User Folders - Change Default Location
My System SpecsSystem Spec
04 Dec 2010   #3

Windows 7 Ulitimate 64 bit
 
 

Thanks for the reply. Sorry if I wasn't clear, but all my data is already on separate drives ("d" & "e") so data back up is not an issue at all (see attached pic). Just think of my "c" drive as an OS/program partition.

What I want to do is periodically back up my OS & programs. I have a lot of software (maybe 60 programs), and it's installing all the non OS software along with updating Windows & drivers that takes a long long time. Win 7 actually installs fast. Taking an image right after everything is installed is helpful, but not nearly as much as if I could have working updated images.

Is there any reliable method to periodically back up OS/programs, or is "creeping corruption" unavoidable? What would you do?

Frankly, I'm still confused. I thought Acronis and other software has the ability to routinely back up OS/programs as well as data and then repair (essentially overwrite) if needed. Is that better/worse/equal in terms of reliablity?

I guess the safest thing to do is to make an image to temporarily boot off from, full format the "c" drive and the clean install Win 7 (withOUT the 100MB partition just to be safe), but then the question of all the other software remains. I'd much rather install, all the drivers & software then image, but would that cause "corruption" - especially if I have to update all that stuff as well?

After that, I guess I would keep the "clean" image and maybe try updated ones as well. Would it be better to have the images on separate hard drives or can I partition a drive in half and put the "clean" image on on partition and the updated ones on the other? I have two spare 1TB drives, though I'd rather not use both for OS/program back up unless necessary.

Thanks again for the reply. I really apprecaite any help you or anyone else can give me on this


Attached Thumbnails
Win 7 Ultimate 100mb Partition &amp; Cloning-disk-management.jpg  
My System SpecsSystem Spec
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04 Dec 2010   #4
mjf

Windows 7x64 Home Premium SP1
 
 

Cloning and imaging are different. Cloning is more like a straight bit copy ("dubbing") from one disk to another. It can be useful for replacing or upgrading disks.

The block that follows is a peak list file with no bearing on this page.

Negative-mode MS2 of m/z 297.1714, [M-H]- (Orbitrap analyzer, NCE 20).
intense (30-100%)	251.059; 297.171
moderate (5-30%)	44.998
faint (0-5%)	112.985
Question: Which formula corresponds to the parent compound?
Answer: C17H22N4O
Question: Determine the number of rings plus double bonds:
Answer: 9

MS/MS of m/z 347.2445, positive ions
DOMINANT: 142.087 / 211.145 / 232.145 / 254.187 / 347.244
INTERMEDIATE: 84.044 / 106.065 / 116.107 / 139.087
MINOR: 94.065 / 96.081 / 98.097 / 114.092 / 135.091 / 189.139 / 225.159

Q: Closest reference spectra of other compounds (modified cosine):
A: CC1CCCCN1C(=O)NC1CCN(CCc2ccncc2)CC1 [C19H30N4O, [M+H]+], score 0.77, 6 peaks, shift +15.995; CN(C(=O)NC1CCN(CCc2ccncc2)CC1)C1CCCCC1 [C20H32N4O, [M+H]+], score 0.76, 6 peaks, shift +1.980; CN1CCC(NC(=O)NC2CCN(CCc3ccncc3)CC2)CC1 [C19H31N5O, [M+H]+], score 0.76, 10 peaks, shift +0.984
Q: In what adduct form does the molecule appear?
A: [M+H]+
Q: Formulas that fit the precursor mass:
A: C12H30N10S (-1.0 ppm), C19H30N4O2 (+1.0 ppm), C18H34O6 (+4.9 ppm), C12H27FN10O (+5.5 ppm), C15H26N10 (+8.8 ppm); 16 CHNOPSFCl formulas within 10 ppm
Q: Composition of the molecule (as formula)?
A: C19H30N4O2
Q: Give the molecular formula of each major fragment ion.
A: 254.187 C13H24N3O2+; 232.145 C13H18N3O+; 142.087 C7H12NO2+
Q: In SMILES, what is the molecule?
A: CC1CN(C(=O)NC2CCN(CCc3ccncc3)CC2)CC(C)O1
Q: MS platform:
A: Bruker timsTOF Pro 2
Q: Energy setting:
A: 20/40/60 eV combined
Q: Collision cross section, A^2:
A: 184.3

You appear to requiring an imaging program that would enable you to image all partitions on c:. When you reimage you are back to the same state you were at when the image was made.
1) You should image to a physically separate drive in case disk 0 (C dies.
This can be either of your other HDDs or an external USB HDD. For reliability I recommend images on 2 separate physical drives.
2) I would not rely on a single imaging program. I use two:
* Windows inbuilt imaging. I have never had problems and even recovered to a brand new disk using it. Other people have had problems and don't trust it.
* Macrium Reflect free. Has strong support on this forum.

Both can backup the MBR, System Reserved (100MB partition), other partitions including Boot/OS partition. There is no reason to get rid of the 100MB partition unless you particularly want to. The above imaging programs will back it up and restore it.


By making progressive images you can always go back to a time before some undesirable situation arises.
My System SpecsSystem Spec
04 Dec 2010   #5
Microsoft MVP

 

Windows 7 backup imaging, free Paragon 10 Backup and Restore, or any of the paid programs can schedule regular backups of your files and an image. These are incremental backups so that only what has changed since the last one is added or removed.

In addition, I would save the oldest image you have in a folder named "Baseline Image" so that if you ever have to reimage Programs/OS partition and it later proves corrupt in any way you have an older image (ideally from right after install) that you can go back to. If you have no such image then you can wait until when you reinstall to make it, if ever.
My System SpecsSystem Spec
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 Win 7 Ultimate 100mb Partition & Cloning